'I'm not going to begin to talk about excuses'
As if often the case, Brian Cody's post-match analysis was to the point.
The Kilkenny manager can give you the impression that he thinks it's all a bit pointless, the delving into the finer points of incidents that may have changed the course of the game or why the match went the way it did.
He leaves you with the impression that anything other than what goes on inside the white lines is of little relevance.
And that had nothing to do with the result. This was not sour grapes. For all his glorious victories in Croke Park, he maintains a similar demeanour in his media briefings. For him, there is the result and not much else, and it was the same yesterday.
So there was no grandstanding when he entered the media room underneath the Hogan Stand.
There was no soundbite the assembled media could hang on to.
There was no news of retirements or otherwise from the Kilkenny dressing-room.
Instead he got to the point. Tipperary had bested them in most every way. That was the simple truth of the previous couple of hours.
There was questions about whether changes could have been made quicker. And whether his full-back line might have been reshuffled at some stage given how well the Tipp attack was motoring.
If there was something in those points, Cody didn't see much value in diving into them. The game was done. Tipp were superior.
"I think the usual thing after an All-Ireland final, the better team wins the game," Cody replied, when asked for his overview of the game.
"The better team won today. There are no excuses, there is no 'if only this had happened' or 'if only that had happened'.
"There was nothing in it at half-time essentially, the first half was just to-ing and fro-ing I suppose - two points in it at half-time.
"We got a good start to the second half, we got a goal, but we didn't drive it on after that. When they got their goal they did drive it on. They were very, very good.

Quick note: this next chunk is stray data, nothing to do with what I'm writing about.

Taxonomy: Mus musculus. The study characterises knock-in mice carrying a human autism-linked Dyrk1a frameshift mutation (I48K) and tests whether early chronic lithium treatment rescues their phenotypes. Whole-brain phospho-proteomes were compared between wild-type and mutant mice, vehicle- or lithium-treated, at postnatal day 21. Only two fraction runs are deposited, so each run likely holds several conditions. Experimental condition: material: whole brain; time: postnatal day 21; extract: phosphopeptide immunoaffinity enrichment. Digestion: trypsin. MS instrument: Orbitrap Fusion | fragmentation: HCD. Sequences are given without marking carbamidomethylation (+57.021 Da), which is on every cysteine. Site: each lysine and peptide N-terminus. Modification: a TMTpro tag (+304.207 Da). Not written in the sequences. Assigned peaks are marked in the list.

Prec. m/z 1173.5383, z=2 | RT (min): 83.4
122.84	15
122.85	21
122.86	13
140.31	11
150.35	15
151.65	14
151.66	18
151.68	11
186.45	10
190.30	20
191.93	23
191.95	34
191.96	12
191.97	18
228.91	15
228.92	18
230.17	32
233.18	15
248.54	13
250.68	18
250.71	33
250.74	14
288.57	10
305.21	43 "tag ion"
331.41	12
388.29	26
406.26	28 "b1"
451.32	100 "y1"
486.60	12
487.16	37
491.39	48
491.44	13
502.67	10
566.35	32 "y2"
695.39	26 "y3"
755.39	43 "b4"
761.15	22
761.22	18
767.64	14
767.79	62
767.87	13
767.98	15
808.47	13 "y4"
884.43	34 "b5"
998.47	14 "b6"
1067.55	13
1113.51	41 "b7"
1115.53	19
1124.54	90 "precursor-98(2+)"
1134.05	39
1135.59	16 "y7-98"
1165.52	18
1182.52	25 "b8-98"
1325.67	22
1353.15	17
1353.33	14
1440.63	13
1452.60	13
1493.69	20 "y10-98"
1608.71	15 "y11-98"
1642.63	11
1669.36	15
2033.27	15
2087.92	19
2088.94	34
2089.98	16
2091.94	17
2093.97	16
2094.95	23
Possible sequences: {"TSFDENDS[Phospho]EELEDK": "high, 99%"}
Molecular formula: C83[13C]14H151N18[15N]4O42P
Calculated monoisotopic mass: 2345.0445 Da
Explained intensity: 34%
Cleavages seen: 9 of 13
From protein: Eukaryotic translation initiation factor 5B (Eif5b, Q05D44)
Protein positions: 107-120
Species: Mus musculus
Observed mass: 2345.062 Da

"There were six points in it with maybe 10 minutes to go or something like that. If you get a goal it is still nothing, you have to fight it out until the bitter end, to keep going.
"We tried to keep going, they did fight it out until the bitter end, but we weren't narrowing the gap enough. As the minutes wore on it was becoming very difficult for us to pull it back."
Cody only turned to his bench for the first time on the 60-minute mark but he denied that was a sign that he have the same riches of talent riding the pine that he once had. The full-back line, who endured a difficult 70 minutes, were absolved of any blame.
"When a full-forward line is on top it isn't always a question of what is happening the full-back line," he said. "It is a team game. Everybody talks about defending all over the field. Certainly I wouldn't be pointing the finger at anybody.
"Their full-forward line is very talented, but our full back line has done great work for us many, many times. It is a collective thing right throughout the field, sideline, management, we win together and lose together."
The Cats were without the injured Ger Aylward. Michael Fennelly was a loss but suggesting anything like that to the manager was a waste of breath.
There would be no excuses coming from the Kilkenny camp. Only a gracious acknowledgement that they had been second best.
"I'm not going to go down there, that's an excuse. There are no excuses and I'm not even going to begin to talk about excuses," said Cody.
"Michael Fennelly wasn't playing so he couldn't influence the game. Unfortunately he had no part to play in the game and we certainly are not going to start talking about anyone we didn't have because that's not the right thing to do. The better team won the game."
Kilkenny tend to use these defeats as platforms to build another dynasty. After their 2010 defeat, they won four of the next five All-Ireland titles. Bouncing back however, is talk for another day.
"I haven't been thinking about that (bouncing back) right now. The lads in the dressing room are obviously very, very disappointed and again, lookit, we've had great times, great days.
"The lads have done outstanding work over the years, over this year. Absolutely they deserve the highest praise and I would only give them the highest praise, and respect for what they've done and continued to do.
"When you lose an All-Ireland final - you don't even think about positives. You have to go through the suffering of what it's all about and that's what it's all about at the moment and will be for the next while.
"We don't even consider what might be coming down the tracks."